To enable the analysis of the Residual Moveout (RMO) in Angle-Domain Common Image Gathers (ADCIGs) after anisotropic wavefield-continuation migration, I develop the fundamental concepts for quantitatively relating perturbations in anisotropic parameters to the corresponding reflector movements in ADCIGs. I then apply the general methodology to the particular case of RMO analysis of reflections from flat reflectors in a Vertical Transverse Isotropic (VTI) medium. This analysis shows that the RMO in migrated ADCIGs is a function of both the phase aperture angle and the group aperture angle.
Several numerical examples demonstrate the accuracy of the RMO curves predicted by my kinematic analysis. The synthetic examples also show that the approximation of the group angles by the phase angles may lead to substantial errors for events reflected at wide aperture angles.
The results obtained by migrating a 2-D line extracted from a Gulf of Mexico 3-D data set confirm the accuracy of the proposed method. The RMO curves predicted by the theory exactly match the RMO function observed in the ADCIGs computed from the real data.
The analysis of Residual Moveout (RMO) in Common Image Gathers (CIGs) after prestack migration is an essential step for updating migration velocity. When the migration velocity is inaccurate, the inconsistency of the migrated events along either the offset axis or the aperture-angle axis is proportional to the migration velocity errors. Measuring the RMO in ADCIGs provides the quantitative information necessary to update the velocity function in a Migration Velocity Analysis (MVA) procedure.
Today, MVA is the procedure most commonly employed to estimate isotropic migration velocity in complex media. The technology for anisotropic MVA is much less mature than for isotropic MVA. Recently, important progress has been made toward the development of anisotropic MVA in conjunction with Kirchhoff migration. Sarkar and Tsvankin (2003, 2004b) analyze the effect of velocity errors on offset-domain CIGs produced by Kirchhoff migration. They demonstrate the effectiveness of their method by successfully applying it to a West Africa data set Sarkar and Tsvankin (2004a). Krebs et al. (2003) and Bear et al. (2003) integrate borehole-seismic data and nonseismic information in an MVA process based on Kirchhoff migration.
Wavefield-continuation is capable of producing better images than Kirchhoff migration does in the presence of complex overburden that causes multipathing of the propagating wavefield, as often it occurs when imaging below or in proximity of salt bodies. To perform MVA after wavefield-continuation the RMO function is measured from Angle Domain Common Image Gathers (ADCIGs) Biondi and Sava (1999); Clapp and Biondi (2000). Since all the present methods for computing ADCIGs in conjunction with wavefield migration are limited to isotropic migration, the quantitative analysis of RMO in ADCIGs is also limited to the isotropic case Biondi and Symes (2003); Biondi and Tisserant (2004). In this paper, I provide the basic analytical tools necessary to perform anisotropic migration velocity analysis by analyzing the RMO function in ADCIGs. This paper builds on the results presented in a companion paper Biondi (2005) that develops a method for computing ADCIGs after anisotropic migration and lays the foundations for the kinematic analysis of anisotropic ADCIGs. I apply the general theory to the specific case of defining the RMO function measured from flat reflectors in VTI media, because in this case the methodology is simple both to derive and to apply. However, the same concepts could be applied to more general situations, though at the expense of additional complexities that could obfuscate the fundamental concepts.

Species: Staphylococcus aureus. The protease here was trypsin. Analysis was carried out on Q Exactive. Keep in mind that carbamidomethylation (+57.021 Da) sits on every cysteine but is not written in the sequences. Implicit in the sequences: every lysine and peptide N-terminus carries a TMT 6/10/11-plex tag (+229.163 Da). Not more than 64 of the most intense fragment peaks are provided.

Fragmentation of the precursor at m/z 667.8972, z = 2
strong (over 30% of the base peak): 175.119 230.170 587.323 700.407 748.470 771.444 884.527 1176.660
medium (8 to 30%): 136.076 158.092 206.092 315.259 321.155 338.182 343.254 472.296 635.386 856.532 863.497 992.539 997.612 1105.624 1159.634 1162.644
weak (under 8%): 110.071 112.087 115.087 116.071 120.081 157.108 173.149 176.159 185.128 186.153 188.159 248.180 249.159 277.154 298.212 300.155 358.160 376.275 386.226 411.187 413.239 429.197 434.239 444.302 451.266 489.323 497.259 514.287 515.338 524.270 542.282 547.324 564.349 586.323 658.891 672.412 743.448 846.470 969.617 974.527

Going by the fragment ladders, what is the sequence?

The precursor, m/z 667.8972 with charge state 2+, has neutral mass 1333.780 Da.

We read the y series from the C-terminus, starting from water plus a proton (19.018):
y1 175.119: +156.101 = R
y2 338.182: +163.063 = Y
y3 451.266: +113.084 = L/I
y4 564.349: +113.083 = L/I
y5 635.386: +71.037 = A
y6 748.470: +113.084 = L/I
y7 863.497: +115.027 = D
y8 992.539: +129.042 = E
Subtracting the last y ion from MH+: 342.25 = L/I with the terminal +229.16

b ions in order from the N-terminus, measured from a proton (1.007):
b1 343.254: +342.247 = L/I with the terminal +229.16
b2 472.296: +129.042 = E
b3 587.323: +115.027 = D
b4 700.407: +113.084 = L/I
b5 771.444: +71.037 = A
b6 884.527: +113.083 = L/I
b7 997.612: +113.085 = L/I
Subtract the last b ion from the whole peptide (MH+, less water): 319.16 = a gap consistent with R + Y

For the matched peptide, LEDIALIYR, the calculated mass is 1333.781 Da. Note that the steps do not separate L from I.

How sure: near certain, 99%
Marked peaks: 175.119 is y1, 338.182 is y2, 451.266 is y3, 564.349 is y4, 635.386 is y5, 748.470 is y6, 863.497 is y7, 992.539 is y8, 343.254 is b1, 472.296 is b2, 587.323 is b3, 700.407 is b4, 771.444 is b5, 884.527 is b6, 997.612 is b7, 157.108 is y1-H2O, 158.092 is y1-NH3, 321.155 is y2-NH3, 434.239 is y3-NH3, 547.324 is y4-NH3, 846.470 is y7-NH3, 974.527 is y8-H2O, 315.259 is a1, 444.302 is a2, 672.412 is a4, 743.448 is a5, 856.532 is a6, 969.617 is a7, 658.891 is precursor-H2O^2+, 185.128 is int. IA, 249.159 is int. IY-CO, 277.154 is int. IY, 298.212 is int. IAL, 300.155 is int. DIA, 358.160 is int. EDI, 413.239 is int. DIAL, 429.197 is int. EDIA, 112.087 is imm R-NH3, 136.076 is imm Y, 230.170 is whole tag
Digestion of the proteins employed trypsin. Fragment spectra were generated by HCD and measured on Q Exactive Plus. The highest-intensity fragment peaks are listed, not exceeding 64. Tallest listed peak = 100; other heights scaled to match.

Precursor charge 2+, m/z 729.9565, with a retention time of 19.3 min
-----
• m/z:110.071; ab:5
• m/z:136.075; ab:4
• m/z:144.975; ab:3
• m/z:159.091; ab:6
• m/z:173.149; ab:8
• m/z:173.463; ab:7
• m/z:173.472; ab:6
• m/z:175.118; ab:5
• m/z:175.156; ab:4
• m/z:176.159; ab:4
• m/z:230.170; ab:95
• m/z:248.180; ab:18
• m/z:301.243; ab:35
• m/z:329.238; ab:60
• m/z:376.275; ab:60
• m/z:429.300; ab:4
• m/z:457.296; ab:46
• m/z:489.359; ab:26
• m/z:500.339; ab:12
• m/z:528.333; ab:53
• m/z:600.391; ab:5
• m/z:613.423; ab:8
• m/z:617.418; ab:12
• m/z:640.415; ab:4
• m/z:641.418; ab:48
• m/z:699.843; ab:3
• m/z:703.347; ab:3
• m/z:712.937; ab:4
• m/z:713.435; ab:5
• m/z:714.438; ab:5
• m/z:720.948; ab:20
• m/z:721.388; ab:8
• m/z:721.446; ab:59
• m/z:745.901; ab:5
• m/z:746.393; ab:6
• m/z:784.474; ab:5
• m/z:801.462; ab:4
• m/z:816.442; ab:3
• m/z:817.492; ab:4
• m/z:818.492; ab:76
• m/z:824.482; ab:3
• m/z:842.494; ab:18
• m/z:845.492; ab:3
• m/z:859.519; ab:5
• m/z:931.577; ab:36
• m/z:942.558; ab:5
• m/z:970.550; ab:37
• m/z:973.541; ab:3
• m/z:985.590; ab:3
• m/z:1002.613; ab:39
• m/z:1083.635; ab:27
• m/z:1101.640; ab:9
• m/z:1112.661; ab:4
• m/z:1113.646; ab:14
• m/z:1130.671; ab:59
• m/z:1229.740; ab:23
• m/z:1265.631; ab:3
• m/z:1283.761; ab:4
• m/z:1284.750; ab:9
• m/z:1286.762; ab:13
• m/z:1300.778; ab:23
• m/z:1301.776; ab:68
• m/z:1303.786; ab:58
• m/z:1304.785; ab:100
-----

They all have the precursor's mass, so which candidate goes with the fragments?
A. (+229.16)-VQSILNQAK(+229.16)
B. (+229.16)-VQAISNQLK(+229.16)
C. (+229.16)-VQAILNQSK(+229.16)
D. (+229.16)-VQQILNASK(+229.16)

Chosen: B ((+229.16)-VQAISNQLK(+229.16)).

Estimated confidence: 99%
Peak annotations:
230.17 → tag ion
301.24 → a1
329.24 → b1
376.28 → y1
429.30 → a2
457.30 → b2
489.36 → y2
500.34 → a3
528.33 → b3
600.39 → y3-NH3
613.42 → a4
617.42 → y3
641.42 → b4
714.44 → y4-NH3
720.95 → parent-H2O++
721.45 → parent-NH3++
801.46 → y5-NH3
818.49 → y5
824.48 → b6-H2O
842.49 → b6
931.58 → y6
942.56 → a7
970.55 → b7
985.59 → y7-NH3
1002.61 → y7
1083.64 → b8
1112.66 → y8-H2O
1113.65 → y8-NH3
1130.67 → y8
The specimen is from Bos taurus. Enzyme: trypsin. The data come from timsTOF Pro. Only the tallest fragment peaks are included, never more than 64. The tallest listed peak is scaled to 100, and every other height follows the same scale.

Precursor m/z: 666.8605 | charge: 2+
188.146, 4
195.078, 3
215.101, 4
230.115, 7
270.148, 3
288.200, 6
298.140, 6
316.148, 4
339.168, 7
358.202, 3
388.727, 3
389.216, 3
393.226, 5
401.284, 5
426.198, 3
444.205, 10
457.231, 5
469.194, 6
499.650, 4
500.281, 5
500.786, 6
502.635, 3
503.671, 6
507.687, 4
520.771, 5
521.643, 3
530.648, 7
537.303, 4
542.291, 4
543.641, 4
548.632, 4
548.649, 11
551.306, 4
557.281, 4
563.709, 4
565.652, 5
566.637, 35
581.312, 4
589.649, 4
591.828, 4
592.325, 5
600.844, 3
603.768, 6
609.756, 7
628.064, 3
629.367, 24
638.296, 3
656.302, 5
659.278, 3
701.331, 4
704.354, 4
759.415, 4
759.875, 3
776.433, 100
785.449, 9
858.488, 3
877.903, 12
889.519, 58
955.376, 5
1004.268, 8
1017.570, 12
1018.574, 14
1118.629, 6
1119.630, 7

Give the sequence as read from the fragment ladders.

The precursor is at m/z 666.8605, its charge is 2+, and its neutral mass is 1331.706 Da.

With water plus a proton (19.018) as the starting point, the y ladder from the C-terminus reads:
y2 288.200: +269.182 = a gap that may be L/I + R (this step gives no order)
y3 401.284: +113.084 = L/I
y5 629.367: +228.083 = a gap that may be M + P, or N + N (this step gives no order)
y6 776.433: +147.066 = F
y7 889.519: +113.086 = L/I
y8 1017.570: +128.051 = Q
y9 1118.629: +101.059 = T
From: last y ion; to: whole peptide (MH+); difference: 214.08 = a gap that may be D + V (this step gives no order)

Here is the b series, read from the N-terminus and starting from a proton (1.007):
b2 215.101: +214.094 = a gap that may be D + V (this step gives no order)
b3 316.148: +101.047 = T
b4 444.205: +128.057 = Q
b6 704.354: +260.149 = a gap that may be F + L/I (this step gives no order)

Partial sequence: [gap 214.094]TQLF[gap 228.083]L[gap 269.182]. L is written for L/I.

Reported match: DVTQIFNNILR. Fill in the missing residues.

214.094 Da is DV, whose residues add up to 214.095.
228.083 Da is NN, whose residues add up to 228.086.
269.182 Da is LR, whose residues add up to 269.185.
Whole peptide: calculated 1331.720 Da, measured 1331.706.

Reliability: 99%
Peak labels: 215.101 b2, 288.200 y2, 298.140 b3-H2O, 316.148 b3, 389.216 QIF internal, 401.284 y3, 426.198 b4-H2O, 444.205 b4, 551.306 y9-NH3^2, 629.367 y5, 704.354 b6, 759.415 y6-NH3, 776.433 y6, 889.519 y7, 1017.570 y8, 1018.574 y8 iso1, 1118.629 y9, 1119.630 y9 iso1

In Biondi (2005) I show that in anisotropic media the ADCIGs are approximately functions of the phase aperture angle, and exactly so for flat reflectors in VTI media. In this paper I demonstrate that the RMO function depends on both the phase and the group aperture angles. This dependency of the RMO function on the group angles adds some complexity to the RMO analysis because the computation of group angles from phase angles, which are measured from the ADCIGs, depends on the background anisotropic velocity evaluated at the reflector point. The synthetic-data examples show that neglecting the dependency on the group angles, and assuming that group angles are equal to phase angles, leads to substantial inaccuracy in the predicted RMO function. Fortunately, the additional computational cost of computing group angles is negligible, and thus it should not be an obstacle to the application of the proposed methodology.